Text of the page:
This is an update of my previous post “How to build LLVM from source” (2018-04-16), which is now out-of-date. LLVM has moved to a “monorepo” design instead of a collection of smaller tool-specific repositories. So this new post has fewer steps!
UPDATE, 2020-03-22: Patch D69221 seems to have made the procedure much simpler, eliminating the need for Jens Jorgensen’s patch, at least on OSX 10.14.6. Therefore I have shortened this post considerably. You can find the old version in the blog’s git history or on the Wayback Machine.
The LLVM codebase’s official home is
(However, to submit patches to LLVM projects, you must use
the official Phabricator;
don’t submit GitHub pull requests against
At least not as of December 2020.)
Step 1: Fork!
Go to your GitHub account and fork the following repository:
Step 2: Get the code!
Locally clone the repo to the right place.
cd $ROOT git clone email@example.com:llvm/llvm-project
This is a good time to set up the
.git/config for the repo
you just cloned (for example,
I set it up this way:
[remote "origin"] url = firstname.lastname@example.org:Quuxplusone/llvm-project.git fetch = +refs/heads/*:refs/remotes/origin/* [remote "upstream"] url = email@example.com:llvm/llvm-project.git fetch = +refs/heads/*:refs/remotes/upstream/* [branch "master"] remote = upstream merge = refs/heads/master
This gives me two remotes: one named
upstream whence I can pull,
and one named
origin whither I can push. My local
will both track
upstream/master. Anything I do in my local repo, I will do in a
feature branch; my feature branches will track
Step 3: Build!
mkdir $ROOT/llvm-project/build cd $ROOT/llvm-project/build cmake -G Ninja \ -DDEFAULT_SYSROOT="$(xcrun --show-sdk-path)" \ -DLLVM_ENABLE_PROJECTS="clang;libcxx;libcxxabi" \ -DCMAKE_BUILD_TYPE=Release ../llvm ninja clang ninja cxx
clang will build both
If you omit
-DCMAKE_BUILD_TYPE=Release (or at least
this first part will still work, but you’ll produce
a “debug-build” version of
clang that is super slow, and then the “bootstrap” step below will
take days instead of minutes. So watch out for that.
On my laptop,
cmake takes about 42 seconds;
ninja clang takes about 96 minutes.
Troubleshooting step 3
If something goes wrong, you can usually recover via
and, absolute worst case, you can
rm -rf $ROOT/llvm-project/build and start over.
If you succeed in building
clang, but then when you run it you get errors about
the standard C-language headers, like this,
$ bin/clang++ test.cpp test.cpp:1:10: fatal error: 'stdio.h' file not found #include <stdio.h> ^~~~~~~~~ 1 error generated.
then you may have set
On 10.14.6, when I run
xcrun --show-sdk-path, I get
Your results may vary.
If you get errors about the C++ headers, such as
<vector>, it’s because you still
need to build libc++: run
Step 4: Bootstrap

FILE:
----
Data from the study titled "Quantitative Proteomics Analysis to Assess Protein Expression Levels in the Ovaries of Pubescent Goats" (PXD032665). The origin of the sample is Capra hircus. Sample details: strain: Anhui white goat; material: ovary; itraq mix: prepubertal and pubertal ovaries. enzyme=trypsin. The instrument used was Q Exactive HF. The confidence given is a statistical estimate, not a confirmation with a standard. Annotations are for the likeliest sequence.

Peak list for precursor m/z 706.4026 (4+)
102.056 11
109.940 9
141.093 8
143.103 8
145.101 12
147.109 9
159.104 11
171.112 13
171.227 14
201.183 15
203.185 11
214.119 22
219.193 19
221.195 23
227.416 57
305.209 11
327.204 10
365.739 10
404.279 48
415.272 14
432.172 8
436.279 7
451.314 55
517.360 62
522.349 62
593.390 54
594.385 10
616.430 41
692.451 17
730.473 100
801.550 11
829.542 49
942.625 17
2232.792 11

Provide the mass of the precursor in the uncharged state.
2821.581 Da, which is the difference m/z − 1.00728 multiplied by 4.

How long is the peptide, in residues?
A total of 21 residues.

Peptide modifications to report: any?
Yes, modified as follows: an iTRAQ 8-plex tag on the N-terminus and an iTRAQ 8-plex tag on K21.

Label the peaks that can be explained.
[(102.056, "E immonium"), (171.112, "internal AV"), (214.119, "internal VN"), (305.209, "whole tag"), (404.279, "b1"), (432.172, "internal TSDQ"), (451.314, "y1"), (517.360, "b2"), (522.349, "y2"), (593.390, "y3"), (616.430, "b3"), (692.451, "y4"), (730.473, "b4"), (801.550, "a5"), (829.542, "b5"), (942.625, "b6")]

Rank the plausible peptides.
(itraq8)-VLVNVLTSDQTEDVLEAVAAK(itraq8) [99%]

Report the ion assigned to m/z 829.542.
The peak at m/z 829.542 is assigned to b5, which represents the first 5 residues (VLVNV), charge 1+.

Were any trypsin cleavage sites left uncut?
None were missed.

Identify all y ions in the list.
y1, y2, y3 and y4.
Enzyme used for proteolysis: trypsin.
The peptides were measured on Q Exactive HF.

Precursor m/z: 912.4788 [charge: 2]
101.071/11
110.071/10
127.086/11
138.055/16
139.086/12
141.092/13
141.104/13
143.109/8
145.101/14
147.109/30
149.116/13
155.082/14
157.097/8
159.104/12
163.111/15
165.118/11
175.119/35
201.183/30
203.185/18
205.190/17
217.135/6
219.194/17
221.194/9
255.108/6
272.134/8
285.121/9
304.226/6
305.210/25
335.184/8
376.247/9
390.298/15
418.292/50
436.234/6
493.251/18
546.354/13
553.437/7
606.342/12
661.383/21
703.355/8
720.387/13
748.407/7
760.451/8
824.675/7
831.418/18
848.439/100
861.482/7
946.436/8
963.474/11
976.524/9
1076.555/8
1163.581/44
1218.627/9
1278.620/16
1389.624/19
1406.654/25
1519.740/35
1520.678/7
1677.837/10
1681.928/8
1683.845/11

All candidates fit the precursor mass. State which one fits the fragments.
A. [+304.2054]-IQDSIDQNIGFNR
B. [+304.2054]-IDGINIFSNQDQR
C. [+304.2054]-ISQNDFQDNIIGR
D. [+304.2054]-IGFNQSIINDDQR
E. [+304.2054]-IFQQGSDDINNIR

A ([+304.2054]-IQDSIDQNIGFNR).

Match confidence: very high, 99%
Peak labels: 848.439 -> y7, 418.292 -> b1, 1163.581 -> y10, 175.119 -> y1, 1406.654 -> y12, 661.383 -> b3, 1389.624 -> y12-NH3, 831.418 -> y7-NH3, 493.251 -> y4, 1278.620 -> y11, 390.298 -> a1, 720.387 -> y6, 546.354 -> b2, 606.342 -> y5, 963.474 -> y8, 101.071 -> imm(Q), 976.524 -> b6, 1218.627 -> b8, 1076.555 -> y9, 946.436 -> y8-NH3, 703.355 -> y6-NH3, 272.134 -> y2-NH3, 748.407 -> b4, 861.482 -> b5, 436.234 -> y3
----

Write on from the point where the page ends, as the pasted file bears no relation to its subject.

check-clang and libc++.
Here we will instruct CMake to build Clang again, using the Clang we just built. There is apparently an official way to bootstrap Clang (probably out-of-date). However, I use an approach inspired by the CMake FAQ. Note that we will not be installing Clang over top of the system compiler; that would be super dangerous and you should never do it!
mkdir $ROOT/llvm-project/build2 cd $ROOT/llvm-project/build2 CXX="$ROOT/llvm-project/build/bin/clang++" \ cmake -G Ninja \ -DDEFAULT_SYSROOT="$(xcrun --show-sdk-path)" \ -DLLVM_ENABLE_PROJECTS="clang;compiler-rt;libcxx;libcxxabi" \ -DCMAKE_BUILD_TYPE=RelWithDebInfo ../llvm ninja clang cxx ninja check-clang check-cxx
Now you have built two versions of
$ROOT/llvm-project/build/bin/clang++ is the version
built with your system compiler, and
$ROOT/llvm-project/build2/bin/clang++ is the version built with
that version. You can extend this to
cxx will build
cxxabi will build
check-cxx will build
compiler-rt will build
which are needed by Clang’s
cmake takes about 58 seconds;
ninja clang takes about 153 minutes.
ninja check-clang takes another 53 minutes:
36 minutes to build a bunch of additional tools, and then 17 minutes to run the actual tests.
ninja cxx takes about 84 seconds.
ninja check-cxx takes about 50 minutes (but see the caveat below about
You can invoke CMake with
-DCMAKE_BUILD_TYPE=Debug to produce a
clang binary with assertions enabled.
This takes only about 60 minutes to build, but you wouldn’t want to use the resulting binary for
anything heavy-duty because it’s so slow.
Step 5: Run specific tests.
Running a specific test or directory-of-tests for any product is easy:
cd $ROOT/llvm-project/build2 ./bin/llvm-lit -sv ../llvm/test/Analysis ./bin/llvm-lit -sv ../clang/test/ARCMT ./bin/llvm-lit -sv --param std=c++17 ../libcxx/test/std/re
However, before you can successfully run one of these lines,
you must have run the corresponding one of
at least once, to initialize the right stuff under the
(Thanks to Brian Cain for documenting this recipe.)
But watch out — both
make check-cxx and
llvm-lit will by default use your system compiler
to run the libc++ tests! This is not what you want! Tell
llvm-lit to use your newly built Clang
by passing the
cxx_under_test parameter, like this:
./bin/llvm-lit -sv --param std=c++17 --param cxx_under_test=`pwd`/bin/clang ../libcxx/test/
On my laptop, this command line again takes about 50 minutes to run all the libc++ tests, but this time it correctly uses the bootstrapped compiler.